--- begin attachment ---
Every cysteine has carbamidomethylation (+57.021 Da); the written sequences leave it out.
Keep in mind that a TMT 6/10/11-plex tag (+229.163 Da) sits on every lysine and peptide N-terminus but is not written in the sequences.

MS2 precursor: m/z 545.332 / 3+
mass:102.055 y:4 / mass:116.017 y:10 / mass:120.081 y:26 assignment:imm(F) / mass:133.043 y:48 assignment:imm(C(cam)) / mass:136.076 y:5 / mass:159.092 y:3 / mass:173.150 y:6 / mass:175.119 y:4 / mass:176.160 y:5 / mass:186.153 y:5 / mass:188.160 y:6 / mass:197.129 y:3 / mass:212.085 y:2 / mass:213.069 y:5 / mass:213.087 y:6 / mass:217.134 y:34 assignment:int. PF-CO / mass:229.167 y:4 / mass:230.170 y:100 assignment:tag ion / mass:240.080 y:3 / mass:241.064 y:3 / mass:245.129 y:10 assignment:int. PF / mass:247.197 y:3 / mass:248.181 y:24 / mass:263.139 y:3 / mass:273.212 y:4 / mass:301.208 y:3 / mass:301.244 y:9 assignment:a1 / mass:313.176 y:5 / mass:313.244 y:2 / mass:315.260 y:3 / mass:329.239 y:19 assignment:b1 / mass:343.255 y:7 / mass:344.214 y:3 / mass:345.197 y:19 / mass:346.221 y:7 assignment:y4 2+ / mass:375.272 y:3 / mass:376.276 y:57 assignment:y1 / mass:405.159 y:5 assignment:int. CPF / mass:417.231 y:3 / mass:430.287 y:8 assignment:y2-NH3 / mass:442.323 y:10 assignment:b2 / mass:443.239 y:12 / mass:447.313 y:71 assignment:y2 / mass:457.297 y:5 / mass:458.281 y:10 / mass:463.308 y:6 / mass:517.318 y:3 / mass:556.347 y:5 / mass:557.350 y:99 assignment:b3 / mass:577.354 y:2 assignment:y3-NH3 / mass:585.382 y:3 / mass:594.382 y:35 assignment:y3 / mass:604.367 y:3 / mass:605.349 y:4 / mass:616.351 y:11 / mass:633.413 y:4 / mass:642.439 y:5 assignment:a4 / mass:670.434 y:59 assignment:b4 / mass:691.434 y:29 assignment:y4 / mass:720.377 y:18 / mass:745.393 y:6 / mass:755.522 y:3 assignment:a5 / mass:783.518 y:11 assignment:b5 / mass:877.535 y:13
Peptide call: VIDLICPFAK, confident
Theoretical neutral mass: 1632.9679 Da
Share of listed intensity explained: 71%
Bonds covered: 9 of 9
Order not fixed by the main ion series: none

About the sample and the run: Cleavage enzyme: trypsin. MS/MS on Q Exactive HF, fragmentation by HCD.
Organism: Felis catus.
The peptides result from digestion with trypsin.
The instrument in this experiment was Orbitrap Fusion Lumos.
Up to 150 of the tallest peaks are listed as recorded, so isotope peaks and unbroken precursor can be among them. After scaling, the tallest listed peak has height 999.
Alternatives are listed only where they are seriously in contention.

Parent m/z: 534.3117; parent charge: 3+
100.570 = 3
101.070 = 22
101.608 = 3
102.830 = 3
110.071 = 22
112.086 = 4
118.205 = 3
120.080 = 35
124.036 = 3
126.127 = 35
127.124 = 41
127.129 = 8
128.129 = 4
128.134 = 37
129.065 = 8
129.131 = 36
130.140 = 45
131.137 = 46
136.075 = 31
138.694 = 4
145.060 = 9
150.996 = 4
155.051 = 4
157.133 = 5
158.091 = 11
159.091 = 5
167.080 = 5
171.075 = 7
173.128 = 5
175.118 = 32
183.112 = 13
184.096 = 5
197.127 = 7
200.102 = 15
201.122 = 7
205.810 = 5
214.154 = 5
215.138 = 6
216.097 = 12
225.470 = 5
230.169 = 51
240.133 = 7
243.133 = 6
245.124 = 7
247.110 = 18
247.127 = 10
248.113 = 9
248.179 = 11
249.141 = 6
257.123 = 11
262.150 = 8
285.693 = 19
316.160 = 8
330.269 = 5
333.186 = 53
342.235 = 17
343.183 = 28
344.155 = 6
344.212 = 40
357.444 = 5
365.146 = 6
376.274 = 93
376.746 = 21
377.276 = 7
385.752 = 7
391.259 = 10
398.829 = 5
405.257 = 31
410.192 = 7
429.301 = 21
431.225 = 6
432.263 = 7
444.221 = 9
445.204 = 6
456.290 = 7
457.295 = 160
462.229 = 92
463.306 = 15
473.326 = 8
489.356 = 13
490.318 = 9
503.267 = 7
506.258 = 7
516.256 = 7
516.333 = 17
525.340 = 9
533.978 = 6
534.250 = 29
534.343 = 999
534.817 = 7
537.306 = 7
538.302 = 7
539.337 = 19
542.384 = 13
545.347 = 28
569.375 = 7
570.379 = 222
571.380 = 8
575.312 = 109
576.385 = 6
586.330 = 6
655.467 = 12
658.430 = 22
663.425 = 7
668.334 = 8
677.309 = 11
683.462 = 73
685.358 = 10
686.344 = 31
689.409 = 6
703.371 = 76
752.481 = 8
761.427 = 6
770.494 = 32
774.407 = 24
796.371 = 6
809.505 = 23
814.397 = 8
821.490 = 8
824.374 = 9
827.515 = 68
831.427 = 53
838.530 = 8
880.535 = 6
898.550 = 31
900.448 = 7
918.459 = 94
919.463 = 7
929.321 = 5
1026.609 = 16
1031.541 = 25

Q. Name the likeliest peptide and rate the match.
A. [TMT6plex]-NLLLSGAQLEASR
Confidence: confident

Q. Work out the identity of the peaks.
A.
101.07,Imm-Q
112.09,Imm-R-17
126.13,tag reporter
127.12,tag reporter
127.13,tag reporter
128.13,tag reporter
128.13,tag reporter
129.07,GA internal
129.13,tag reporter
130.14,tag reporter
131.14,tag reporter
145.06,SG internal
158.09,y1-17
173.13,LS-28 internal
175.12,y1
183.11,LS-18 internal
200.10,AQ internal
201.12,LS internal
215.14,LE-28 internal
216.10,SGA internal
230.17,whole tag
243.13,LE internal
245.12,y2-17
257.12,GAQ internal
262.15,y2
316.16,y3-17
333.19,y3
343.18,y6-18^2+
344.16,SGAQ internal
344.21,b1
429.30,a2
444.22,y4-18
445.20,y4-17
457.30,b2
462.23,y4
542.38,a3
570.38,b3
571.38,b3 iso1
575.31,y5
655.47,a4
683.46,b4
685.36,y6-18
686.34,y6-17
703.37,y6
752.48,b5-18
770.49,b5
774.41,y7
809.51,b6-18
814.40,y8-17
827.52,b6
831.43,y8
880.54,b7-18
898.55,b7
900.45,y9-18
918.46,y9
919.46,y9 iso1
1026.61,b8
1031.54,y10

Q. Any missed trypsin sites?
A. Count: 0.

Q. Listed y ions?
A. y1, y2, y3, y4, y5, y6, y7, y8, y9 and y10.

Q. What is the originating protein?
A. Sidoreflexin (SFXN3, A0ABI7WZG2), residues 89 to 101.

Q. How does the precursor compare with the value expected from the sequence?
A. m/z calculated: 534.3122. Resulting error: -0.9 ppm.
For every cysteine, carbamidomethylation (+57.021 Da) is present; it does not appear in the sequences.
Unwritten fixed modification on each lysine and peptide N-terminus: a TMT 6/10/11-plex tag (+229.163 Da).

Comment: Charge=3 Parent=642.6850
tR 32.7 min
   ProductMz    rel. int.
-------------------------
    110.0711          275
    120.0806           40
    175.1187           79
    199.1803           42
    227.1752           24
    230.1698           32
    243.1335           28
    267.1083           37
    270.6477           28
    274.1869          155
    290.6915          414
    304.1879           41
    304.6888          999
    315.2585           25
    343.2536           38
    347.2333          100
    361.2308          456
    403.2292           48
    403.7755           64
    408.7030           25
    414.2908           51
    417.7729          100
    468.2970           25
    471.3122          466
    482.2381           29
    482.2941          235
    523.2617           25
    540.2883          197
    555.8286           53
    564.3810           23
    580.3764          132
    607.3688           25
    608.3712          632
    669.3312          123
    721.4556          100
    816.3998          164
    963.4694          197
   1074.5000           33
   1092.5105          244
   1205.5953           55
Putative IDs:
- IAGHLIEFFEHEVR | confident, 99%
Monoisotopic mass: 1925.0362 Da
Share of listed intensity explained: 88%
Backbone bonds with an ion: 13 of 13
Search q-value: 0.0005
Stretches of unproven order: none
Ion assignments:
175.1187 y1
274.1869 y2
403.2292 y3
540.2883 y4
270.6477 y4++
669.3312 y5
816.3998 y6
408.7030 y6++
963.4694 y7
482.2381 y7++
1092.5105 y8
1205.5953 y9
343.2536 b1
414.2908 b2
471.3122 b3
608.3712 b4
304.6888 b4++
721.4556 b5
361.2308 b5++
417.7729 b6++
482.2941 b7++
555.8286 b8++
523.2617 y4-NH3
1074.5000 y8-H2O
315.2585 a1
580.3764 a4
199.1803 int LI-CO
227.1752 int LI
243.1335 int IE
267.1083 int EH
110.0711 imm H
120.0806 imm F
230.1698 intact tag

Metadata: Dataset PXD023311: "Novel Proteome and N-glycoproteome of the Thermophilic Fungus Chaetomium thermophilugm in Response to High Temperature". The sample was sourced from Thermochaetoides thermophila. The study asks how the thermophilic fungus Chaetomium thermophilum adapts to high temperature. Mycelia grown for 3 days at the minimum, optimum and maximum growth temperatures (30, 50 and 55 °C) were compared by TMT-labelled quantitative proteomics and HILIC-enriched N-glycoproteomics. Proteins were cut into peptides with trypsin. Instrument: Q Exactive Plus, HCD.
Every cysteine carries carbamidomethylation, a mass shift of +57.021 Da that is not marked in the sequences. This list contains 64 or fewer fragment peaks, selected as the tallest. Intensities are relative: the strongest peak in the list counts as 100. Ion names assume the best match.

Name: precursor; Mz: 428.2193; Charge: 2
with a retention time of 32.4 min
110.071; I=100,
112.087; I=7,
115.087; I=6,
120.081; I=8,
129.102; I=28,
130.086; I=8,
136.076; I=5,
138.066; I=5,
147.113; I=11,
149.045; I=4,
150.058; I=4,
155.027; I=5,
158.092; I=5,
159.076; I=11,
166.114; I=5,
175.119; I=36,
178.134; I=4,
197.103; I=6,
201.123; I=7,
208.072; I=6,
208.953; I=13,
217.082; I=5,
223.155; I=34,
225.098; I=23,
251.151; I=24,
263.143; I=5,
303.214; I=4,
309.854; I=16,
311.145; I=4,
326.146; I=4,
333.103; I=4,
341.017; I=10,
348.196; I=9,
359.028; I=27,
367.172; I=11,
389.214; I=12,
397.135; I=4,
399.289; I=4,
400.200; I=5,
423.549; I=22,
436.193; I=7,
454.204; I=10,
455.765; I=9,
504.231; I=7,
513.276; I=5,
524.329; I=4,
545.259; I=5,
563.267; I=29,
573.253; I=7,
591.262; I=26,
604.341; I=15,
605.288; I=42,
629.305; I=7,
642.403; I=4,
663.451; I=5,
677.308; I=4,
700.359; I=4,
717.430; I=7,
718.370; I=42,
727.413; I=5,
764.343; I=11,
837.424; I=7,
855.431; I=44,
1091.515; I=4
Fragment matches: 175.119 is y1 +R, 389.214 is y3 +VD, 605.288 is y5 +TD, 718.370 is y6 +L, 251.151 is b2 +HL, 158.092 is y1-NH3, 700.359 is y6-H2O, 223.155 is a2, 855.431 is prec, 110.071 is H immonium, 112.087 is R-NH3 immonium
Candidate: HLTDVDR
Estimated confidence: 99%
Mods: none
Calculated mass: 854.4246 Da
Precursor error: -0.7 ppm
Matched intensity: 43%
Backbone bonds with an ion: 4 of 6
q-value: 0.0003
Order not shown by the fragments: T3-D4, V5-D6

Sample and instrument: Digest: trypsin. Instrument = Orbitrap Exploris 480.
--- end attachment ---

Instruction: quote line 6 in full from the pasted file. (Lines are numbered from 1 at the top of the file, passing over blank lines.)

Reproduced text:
Theoretical neutral mass: 1632.9679 Da